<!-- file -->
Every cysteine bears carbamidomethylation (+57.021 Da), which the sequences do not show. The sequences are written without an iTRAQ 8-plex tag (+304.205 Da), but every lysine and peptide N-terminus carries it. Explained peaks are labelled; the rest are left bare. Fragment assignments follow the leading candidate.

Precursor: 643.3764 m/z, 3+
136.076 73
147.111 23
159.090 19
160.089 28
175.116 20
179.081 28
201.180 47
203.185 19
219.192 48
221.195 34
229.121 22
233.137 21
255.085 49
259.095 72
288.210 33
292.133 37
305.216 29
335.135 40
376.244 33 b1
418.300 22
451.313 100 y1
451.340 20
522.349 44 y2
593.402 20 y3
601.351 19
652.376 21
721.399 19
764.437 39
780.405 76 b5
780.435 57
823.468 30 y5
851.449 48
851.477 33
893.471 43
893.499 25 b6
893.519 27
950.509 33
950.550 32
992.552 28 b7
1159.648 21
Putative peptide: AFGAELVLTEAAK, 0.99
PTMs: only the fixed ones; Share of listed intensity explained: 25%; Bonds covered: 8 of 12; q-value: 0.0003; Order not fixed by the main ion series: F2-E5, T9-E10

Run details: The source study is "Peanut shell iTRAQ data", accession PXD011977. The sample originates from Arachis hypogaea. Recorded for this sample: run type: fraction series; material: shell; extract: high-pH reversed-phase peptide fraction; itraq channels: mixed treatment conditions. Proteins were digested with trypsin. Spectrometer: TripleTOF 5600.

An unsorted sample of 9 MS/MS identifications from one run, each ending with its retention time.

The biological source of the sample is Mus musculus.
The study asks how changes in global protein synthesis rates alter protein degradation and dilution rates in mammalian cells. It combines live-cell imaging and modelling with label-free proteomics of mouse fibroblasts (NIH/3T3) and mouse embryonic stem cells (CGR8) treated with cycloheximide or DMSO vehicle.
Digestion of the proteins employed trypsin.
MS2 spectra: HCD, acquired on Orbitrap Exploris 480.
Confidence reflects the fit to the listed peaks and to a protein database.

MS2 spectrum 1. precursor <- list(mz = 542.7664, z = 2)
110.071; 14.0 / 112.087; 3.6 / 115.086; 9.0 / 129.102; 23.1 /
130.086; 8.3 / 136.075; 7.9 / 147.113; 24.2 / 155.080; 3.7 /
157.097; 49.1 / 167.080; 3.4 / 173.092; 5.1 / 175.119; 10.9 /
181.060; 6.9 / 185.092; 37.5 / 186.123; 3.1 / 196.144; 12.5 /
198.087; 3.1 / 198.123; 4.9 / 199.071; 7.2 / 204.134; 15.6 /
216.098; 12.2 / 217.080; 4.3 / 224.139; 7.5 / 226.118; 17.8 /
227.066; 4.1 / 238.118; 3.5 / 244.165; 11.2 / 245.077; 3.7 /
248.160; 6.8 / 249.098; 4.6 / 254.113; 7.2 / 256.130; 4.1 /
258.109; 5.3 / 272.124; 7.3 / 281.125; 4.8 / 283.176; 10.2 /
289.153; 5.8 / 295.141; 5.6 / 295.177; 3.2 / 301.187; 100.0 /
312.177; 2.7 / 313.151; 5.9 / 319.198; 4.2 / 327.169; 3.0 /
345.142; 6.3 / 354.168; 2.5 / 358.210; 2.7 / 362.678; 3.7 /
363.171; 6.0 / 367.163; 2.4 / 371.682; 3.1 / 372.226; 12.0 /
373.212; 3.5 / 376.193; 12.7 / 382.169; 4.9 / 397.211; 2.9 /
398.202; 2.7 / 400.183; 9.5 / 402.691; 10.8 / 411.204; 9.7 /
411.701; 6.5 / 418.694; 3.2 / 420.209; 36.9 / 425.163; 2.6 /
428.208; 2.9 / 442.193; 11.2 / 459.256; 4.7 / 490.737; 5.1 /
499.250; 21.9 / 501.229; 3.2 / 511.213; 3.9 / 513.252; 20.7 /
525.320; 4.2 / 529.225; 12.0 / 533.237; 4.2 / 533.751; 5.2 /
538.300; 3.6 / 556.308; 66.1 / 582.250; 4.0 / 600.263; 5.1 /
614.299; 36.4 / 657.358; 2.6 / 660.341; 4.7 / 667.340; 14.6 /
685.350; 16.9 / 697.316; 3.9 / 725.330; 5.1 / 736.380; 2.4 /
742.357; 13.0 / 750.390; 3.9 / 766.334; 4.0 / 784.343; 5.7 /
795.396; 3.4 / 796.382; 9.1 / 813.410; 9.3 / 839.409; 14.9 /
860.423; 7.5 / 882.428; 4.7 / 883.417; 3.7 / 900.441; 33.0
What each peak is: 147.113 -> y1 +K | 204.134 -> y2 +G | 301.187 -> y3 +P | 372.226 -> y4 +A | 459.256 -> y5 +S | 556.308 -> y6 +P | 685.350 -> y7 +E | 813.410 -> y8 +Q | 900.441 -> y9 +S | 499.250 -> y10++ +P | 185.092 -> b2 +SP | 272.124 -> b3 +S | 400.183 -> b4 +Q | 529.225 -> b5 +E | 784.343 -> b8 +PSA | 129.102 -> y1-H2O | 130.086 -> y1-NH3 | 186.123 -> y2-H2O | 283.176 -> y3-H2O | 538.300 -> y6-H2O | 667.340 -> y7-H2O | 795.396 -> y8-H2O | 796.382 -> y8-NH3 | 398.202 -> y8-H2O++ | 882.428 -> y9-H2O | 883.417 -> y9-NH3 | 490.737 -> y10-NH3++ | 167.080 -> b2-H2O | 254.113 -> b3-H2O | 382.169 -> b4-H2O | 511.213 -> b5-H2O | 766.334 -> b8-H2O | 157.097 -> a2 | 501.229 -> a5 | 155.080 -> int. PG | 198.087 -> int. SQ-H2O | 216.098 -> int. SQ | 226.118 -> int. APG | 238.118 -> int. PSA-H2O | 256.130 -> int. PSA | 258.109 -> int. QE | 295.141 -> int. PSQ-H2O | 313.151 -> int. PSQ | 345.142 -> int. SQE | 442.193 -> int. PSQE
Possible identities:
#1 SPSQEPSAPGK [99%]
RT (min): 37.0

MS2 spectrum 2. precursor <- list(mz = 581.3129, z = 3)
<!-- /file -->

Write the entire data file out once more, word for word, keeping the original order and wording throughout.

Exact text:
Every cysteine bears carbamidomethylation (+57.021 Da), which the sequences do not show. The sequences are written without an iTRAQ 8-plex tag (+304.205 Da), but every lysine and peptide N-terminus carries it. Explained peaks are labelled; the rest are left bare. Fragment assignments follow the leading candidate.

Precursor: 643.3764 m/z, 3+
136.076 73
147.111 23
159.090 19
160.089 28
175.116 20
179.081 28
201.180 47
203.185 19
219.192 48
221.195 34
229.121 22
233.137 21
255.085 49
259.095 72
288.210 33
292.133 37
305.216 29
335.135 40
376.244 33 b1
418.300 22
451.313 100 y1
451.340 20
522.349 44 y2
593.402 20 y3
601.351 19
652.376 21
721.399 19
764.437 39
780.405 76 b5
780.435 57
823.468 30 y5
851.449 48
851.477 33
893.471 43
893.499 25 b6
893.519 27
950.509 33
950.550 32
992.552 28 b7
1159.648 21
Putative peptide: AFGAELVLTEAAK, 0.99
PTMs: only the fixed ones; Share of listed intensity explained: 25%; Bonds covered: 8 of 12; q-value: 0.0003; Order not fixed by the main ion series: F2-E5, T9-E10

Run details: The source study is "Peanut shell iTRAQ data", accession PXD011977. The sample originates from Arachis hypogaea. Recorded for this sample: run type: fraction series; material: shell; extract: high-pH reversed-phase peptide fraction; itraq channels: mixed treatment conditions. Proteins were digested with trypsin. Spectrometer: TripleTOF 5600.

An unsorted sample of 9 MS/MS identifications from one run, each ending with its retention time.

The biological source of the sample is Mus musculus.
The study asks how changes in global protein synthesis rates alter protein degradation and dilution rates in mammalian cells. It combines live-cell imaging and modelling with label-free proteomics of mouse fibroblasts (NIH/3T3) and mouse embryonic stem cells (CGR8) treated with cycloheximide or DMSO vehicle.
Digestion of the proteins employed trypsin.
MS2 spectra: HCD, acquired on Orbitrap Exploris 480.
Confidence reflects the fit to the listed peaks and to a protein database.

MS2 spectrum 1. precursor <- list(mz = 542.7664, z = 2)
110.071; 14.0 / 112.087; 3.6 / 115.086; 9.0 / 129.102; 23.1 /
130.086; 8.3 / 136.075; 7.9 / 147.113; 24.2 / 155.080; 3.7 /
157.097; 49.1 / 167.080; 3.4 / 173.092; 5.1 / 175.119; 10.9 /
181.060; 6.9 / 185.092; 37.5 / 186.123; 3.1 / 196.144; 12.5 /
198.087; 3.1 / 198.123; 4.9 / 199.071; 7.2 / 204.134; 15.6 /
216.098; 12.2 / 217.080; 4.3 / 224.139; 7.5 / 226.118; 17.8 /
227.066; 4.1 / 238.118; 3.5 / 244.165; 11.2 / 245.077; 3.7 /
248.160; 6.8 / 249.098; 4.6 / 254.113; 7.2 / 256.130; 4.1 /
258.109; 5.3 / 272.124; 7.3 / 281.125; 4.8 / 283.176; 10.2 /
289.153; 5.8 / 295.141; 5.6 / 295.177; 3.2 / 301.187; 100.0 /
312.177; 2.7 / 313.151; 5.9 / 319.198; 4.2 / 327.169; 3.0 /
345.142; 6.3 / 354.168; 2.5 / 358.210; 2.7 / 362.678; 3.7 /
363.171; 6.0 / 367.163; 2.4 / 371.682; 3.1 / 372.226; 12.0 /
373.212; 3.5 / 376.193; 12.7 / 382.169; 4.9 / 397.211; 2.9 /
398.202; 2.7 / 400.183; 9.5 / 402.691; 10.8 / 411.204; 9.7 /
411.701; 6.5 / 418.694; 3.2 / 420.209; 36.9 / 425.163; 2.6 /
428.208; 2.9 / 442.193; 11.2 / 459.256; 4.7 / 490.737; 5.1 /
499.250; 21.9 / 501.229; 3.2 / 511.213; 3.9 / 513.252; 20.7 /
525.320; 4.2 / 529.225; 12.0 / 533.237; 4.2 / 533.751; 5.2 /
538.300; 3.6 / 556.308; 66.1 / 582.250; 4.0 / 600.263; 5.1 /
614.299; 36.4 / 657.358; 2.6 / 660.341; 4.7 / 667.340; 14.6 /
685.350; 16.9 / 697.316; 3.9 / 725.330; 5.1 / 736.380; 2.4 /
742.357; 13.0 / 750.390; 3.9 / 766.334; 4.0 / 784.343; 5.7 /
795.396; 3.4 / 796.382; 9.1 / 813.410; 9.3 / 839.409; 14.9 /
860.423; 7.5 / 882.428; 4.7 / 883.417; 3.7 / 900.441; 33.0
What each peak is: 147.113 -> y1 +K | 204.134 -> y2 +G | 301.187 -> y3 +P | 372.226 -> y4 +A | 459.256 -> y5 +S | 556.308 -> y6 +P | 685.350 -> y7 +E | 813.410 -> y8 +Q | 900.441 -> y9 +S | 499.250 -> y10++ +P | 185.092 -> b2 +SP | 272.124 -> b3 +S | 400.183 -> b4 +Q | 529.225 -> b5 +E | 784.343 -> b8 +PSA | 129.102 -> y1-H2O | 130.086 -> y1-NH3 | 186.123 -> y2-H2O | 283.176 -> y3-H2O | 538.300 -> y6-H2O | 667.340 -> y7-H2O | 795.396 -> y8-H2O | 796.382 -> y8-NH3 | 398.202 -> y8-H2O++ | 882.428 -> y9-H2O | 883.417 -> y9-NH3 | 490.737 -> y10-NH3++ | 167.080 -> b2-H2O | 254.113 -> b3-H2O | 382.169 -> b4-H2O | 511.213 -> b5-H2O | 766.334 -> b8-H2O | 157.097 -> a2 | 501.229 -> a5 | 155.080 -> int. PG | 198.087 -> int. SQ-H2O | 216.098 -> int. SQ | 226.118 -> int. APG | 238.118 -> int. PSA-H2O | 256.130 -> int. PSA | 258.109 -> int. QE | 295.141 -> int. PSQ-H2O | 313.151 -> int. PSQ | 345.142 -> int. SQE | 442.193 -> int. PSQE
Possible identities:
#1 SPSQEPSAPGK [99%]
RT (min): 37.0

MS2 spectrum 2. precursor <- list(mz = 581.3129, z = 3)